Therefore, teaching or learning ESP is said to be professionally oriented as it takes into consideration professional needs of learners. Specific skills are acquired from the selected texts where special vocabulary and the richness of the meanings are presented. To be able to use the English language for professional purposes undoubtedly the knowledge of general English should be taken as a basis and then it should be revised and developed for many different everyday uses of English. The student is expected to use all the acquired knowledge in his professional environment as well as in the everyday situations, by taking part in different conversations, asking and answering questions.

V. Cook asks “What does another language do?” and the answer is: “Learning another language makes people think more flexibly, increases language awareness and leads to better understanding of other cultures” [6; p. 197]. For effective communication linguistic and cultural norms set by English native speakers must be used. Here we again approach teaching the two types of English – the General and the Specific. In both cases the development of learners’ ability to communicate in oral and written forms takes place, linguistic knowledge is presented by correctness of grammatical structures, proper choice of words and precision of their meaning.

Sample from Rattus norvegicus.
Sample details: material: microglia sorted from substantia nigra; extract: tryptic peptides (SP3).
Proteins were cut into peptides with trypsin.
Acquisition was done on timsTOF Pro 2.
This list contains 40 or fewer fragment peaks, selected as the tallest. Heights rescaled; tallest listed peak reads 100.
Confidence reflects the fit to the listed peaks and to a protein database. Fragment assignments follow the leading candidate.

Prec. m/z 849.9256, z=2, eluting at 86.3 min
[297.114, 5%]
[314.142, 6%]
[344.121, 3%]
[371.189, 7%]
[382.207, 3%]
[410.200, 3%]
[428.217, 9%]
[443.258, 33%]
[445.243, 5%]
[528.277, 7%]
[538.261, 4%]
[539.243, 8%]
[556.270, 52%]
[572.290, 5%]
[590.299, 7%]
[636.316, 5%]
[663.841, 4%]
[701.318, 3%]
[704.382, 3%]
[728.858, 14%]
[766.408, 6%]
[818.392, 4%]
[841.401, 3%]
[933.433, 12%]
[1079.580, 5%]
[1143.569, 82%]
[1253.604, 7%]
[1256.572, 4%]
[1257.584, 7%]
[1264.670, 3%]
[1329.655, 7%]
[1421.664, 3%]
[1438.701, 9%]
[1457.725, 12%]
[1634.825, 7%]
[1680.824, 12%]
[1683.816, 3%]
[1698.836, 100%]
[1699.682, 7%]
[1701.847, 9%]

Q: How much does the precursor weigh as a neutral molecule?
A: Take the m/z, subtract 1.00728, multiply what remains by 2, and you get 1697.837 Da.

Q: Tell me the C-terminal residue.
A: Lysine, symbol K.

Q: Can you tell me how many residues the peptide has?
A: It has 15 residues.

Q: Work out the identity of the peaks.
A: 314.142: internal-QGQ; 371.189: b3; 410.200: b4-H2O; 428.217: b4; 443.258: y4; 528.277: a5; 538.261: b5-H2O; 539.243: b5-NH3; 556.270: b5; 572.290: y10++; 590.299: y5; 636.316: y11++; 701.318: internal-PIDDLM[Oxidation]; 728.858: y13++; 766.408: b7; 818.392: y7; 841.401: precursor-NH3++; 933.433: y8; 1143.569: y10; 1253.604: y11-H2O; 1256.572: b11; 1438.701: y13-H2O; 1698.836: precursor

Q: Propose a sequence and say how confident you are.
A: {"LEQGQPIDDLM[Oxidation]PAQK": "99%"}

The primary goal in teaching ESP is to provide the student with practical use of English revising the knowledge built earlier. ESP concentrates not only on the recognition of particular structures of sentences or word combinations, but also on the choice of terms and meanings of words in different kinds of contexts. Grammatical competence is the domain of linguistic studies proper, while specific competence includes interdisciplinary field together with the understanding of the particular context the language is used in [2; p. 21].